Connect with us

Banking

Strong baht may hit Thailand’s automotive industry

The rapid appreciation of the baht combined with a labour shortage may inflict a serious blow on Thailand’s automotive industry as some companies mull relocating their production bases to Indonesia, according to a Thai industrialist.

Published

on

automobile export

The rapid appreciation of the baht combined with a labour shortage may inflict a serious blow on Thailand’s automotive industry as some companies mull relocating their production bases to Indonesia, according to a Thai industrialist.

Surapong Paisitpattanapong, spokesman of the automotive industry group of the Federation of Thai Industries (FTI), said the strengthened Thai currency has slashed the profit of auto manufacturers. Thailand’s auto exports represent 40-50 per cent of all production with a targeted increase to 1.1 million units this year.

 

Auto manufacturers are keen on investing more in Indonesia given the island country’s policy to support eco car production, he said. Regarding the government’s tax rebate for first-car buyers, Mr Surapong said some clients who paid booking fees to be entitled for the tax incentives have asked for a delay in receiving their reserved cars.

The delay in delivering the products to customers will contribute to overstock but it would not affect most companies’ manufacturing plans as it is less than 10 per cent, he said. Some first-car buyers who made their bookings late last year have requested to postpone receiving the vehicles due to financial constraints.

Mr Surapong said this year’s total auto production is projected at 2.7-2.8 million units but it may be reduced to 2.55 million units if more than 10 per cent of first-car buyers fail to abide by their booking pledges. (MCOT online news)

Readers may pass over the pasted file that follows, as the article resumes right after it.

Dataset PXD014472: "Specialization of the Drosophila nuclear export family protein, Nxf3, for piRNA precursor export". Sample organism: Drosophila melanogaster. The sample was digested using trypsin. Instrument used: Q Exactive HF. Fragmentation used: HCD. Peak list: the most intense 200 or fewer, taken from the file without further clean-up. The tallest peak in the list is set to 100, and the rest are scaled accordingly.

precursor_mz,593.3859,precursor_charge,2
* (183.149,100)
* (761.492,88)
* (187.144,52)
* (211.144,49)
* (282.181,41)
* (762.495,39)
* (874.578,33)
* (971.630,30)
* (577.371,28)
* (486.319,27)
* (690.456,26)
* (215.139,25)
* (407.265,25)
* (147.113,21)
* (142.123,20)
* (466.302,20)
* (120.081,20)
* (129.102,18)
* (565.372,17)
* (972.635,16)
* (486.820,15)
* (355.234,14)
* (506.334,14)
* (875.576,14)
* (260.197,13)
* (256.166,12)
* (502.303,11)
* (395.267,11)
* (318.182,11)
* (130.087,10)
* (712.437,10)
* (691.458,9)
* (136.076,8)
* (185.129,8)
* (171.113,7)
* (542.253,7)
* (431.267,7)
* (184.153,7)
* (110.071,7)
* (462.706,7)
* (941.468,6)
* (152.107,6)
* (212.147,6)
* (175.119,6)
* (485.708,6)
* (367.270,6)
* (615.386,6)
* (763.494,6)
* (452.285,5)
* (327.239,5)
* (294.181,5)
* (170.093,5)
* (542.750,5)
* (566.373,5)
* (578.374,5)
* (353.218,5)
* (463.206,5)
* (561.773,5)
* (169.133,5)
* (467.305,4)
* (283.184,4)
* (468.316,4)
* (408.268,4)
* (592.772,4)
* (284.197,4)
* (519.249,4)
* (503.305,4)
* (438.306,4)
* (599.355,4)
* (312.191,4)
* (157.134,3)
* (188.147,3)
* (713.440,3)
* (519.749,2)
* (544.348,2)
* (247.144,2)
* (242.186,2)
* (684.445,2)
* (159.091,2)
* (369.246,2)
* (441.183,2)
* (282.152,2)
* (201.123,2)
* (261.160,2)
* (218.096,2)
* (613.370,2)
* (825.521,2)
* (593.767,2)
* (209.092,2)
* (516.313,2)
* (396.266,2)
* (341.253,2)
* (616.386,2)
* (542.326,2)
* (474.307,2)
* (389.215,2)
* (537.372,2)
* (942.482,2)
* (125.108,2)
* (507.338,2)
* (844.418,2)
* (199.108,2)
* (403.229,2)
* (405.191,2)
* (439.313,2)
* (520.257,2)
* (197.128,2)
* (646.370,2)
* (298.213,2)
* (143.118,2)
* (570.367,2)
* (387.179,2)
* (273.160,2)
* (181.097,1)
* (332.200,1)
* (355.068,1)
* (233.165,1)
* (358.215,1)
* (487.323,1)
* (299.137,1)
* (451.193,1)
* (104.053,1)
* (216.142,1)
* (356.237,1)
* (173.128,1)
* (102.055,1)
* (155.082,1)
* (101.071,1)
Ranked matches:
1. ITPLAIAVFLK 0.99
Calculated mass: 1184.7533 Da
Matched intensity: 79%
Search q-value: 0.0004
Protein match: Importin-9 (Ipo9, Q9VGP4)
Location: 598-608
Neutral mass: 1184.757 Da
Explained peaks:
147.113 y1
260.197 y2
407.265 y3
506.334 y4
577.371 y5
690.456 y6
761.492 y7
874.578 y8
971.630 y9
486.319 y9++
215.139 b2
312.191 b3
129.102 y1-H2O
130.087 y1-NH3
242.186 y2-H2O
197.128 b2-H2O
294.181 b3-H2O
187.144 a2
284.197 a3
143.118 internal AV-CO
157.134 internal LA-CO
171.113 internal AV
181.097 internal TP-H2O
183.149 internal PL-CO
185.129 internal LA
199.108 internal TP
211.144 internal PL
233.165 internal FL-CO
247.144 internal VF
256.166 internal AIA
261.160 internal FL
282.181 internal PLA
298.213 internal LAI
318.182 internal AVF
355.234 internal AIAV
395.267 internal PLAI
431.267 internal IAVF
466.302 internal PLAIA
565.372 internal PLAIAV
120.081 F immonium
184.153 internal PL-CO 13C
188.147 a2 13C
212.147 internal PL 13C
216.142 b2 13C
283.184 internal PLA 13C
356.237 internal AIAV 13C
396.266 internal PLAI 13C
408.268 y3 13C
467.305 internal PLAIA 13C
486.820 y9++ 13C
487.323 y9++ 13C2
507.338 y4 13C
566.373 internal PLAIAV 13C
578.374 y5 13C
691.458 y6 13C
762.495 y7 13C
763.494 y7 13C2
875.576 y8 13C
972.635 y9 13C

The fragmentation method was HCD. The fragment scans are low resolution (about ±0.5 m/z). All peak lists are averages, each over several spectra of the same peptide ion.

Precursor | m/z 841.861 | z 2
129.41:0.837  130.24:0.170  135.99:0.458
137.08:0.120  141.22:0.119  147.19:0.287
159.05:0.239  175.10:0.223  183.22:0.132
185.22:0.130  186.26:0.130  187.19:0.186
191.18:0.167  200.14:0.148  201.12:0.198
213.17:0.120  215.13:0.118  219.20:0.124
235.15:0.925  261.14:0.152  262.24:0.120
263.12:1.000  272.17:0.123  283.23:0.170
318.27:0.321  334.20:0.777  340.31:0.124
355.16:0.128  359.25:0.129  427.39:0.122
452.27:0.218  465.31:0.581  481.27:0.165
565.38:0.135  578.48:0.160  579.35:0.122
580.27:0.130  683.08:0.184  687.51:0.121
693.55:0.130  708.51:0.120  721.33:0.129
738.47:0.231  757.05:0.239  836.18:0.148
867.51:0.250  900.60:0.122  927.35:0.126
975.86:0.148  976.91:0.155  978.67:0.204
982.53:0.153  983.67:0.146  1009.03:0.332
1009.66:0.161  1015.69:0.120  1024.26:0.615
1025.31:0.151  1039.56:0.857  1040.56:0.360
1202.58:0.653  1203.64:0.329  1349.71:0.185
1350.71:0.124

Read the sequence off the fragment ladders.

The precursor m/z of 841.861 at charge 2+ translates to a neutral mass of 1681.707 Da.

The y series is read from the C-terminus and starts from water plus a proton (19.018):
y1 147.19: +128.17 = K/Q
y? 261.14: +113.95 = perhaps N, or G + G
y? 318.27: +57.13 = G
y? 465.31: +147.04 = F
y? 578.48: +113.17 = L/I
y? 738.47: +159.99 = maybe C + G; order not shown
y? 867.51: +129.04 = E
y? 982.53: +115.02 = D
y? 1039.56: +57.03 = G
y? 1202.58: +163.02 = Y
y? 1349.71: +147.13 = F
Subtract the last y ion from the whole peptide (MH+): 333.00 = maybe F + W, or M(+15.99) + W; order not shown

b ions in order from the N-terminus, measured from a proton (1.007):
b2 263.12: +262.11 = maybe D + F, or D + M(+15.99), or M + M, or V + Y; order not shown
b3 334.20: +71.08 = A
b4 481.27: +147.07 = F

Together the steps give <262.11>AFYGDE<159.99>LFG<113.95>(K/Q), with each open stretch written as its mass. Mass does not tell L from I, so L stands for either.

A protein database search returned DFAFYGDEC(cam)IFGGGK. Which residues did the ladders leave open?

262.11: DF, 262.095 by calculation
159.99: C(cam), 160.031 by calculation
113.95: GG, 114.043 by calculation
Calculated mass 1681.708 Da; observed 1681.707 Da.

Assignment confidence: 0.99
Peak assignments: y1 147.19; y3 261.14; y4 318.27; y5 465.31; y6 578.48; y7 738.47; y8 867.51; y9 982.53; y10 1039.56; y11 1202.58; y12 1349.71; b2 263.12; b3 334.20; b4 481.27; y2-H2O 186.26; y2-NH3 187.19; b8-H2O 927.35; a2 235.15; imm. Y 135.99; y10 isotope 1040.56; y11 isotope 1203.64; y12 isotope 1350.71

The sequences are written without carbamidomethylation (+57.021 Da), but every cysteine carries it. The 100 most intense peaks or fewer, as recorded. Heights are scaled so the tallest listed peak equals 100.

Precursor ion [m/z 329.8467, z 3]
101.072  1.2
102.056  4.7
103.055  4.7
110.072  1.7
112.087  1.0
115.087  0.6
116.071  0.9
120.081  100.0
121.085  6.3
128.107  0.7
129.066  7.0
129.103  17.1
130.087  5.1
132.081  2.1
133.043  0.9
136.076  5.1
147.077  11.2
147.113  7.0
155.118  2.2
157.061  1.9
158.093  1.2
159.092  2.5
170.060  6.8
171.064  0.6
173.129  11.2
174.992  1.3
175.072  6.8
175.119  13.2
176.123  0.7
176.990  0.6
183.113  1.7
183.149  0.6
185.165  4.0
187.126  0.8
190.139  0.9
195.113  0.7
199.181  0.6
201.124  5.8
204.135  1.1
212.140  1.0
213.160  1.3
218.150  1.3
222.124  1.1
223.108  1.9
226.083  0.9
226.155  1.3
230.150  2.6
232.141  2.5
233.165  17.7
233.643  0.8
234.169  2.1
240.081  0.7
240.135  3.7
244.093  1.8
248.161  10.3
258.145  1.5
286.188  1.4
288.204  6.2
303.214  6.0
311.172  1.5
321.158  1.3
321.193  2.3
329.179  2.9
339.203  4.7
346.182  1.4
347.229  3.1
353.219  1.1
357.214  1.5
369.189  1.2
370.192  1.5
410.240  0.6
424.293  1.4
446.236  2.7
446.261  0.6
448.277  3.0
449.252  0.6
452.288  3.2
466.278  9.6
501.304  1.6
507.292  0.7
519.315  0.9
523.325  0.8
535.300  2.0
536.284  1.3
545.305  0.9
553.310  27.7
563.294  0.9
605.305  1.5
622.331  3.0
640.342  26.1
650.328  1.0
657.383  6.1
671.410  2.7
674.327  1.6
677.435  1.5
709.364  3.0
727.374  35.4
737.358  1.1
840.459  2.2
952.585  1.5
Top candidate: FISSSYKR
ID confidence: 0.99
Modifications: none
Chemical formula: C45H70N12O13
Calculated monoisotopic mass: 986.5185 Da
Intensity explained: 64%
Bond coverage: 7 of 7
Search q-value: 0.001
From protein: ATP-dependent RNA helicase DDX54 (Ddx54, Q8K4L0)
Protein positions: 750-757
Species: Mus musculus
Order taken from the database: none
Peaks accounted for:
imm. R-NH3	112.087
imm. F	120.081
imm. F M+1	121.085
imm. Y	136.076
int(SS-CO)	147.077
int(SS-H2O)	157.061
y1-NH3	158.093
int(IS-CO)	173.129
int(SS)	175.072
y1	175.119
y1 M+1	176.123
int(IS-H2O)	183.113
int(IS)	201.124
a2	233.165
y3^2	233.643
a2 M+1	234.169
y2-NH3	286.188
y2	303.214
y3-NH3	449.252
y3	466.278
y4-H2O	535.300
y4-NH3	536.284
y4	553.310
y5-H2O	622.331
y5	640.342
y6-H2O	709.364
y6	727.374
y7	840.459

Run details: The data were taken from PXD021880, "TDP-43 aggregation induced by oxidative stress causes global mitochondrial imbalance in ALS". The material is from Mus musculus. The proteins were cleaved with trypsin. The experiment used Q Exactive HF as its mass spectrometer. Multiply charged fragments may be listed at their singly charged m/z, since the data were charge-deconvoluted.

Read More Here : Strong baht to wreak havoc on Thai auto industry | MCOT.net | MCOT.net

Economics

China’s new three-child policy highlights risks of aging across emerging Asia

Thailand’s (Baa1 stable) total dependency ratio is set to jump nine percentage points to 51% by 2030 – a faster increase than China’s – which will pressure public and private savings through higher taxes and social spending, reducing innovation and productivity gains.

Published

on

Street vendor in Bangkok

Population aging in China (A1 stable) and other emerging markets in Asia will hurt economic growth, competitiveness and fiscal revenue, unless productivity gains accelerate, according to a new report by Moody’s Investors Service.

(more…)
Continue Reading

News

Climate change raises asset risks for banks in Asia-Pacific

Climate change and related government policies raise asset risks for banks in Asia-Pacific, while legal and reputational risks are growing while large, diversified banks in the region are better able to cope with these risks and preserve their credit strength

Published

on

Climate change and related government policies expose Asia-Pacific banks to physical climate risks, as well as risks that stem from sudden changes in asset values as economic priorities shift, according to Moody’s Investors Service in a new report.

(more…)
Continue Reading
Wise

Most Viewed

Subscribe via Email

Enter your email address to subscribe and receive notifications of new posts by email.

Join 14,097 other subscribers

Recent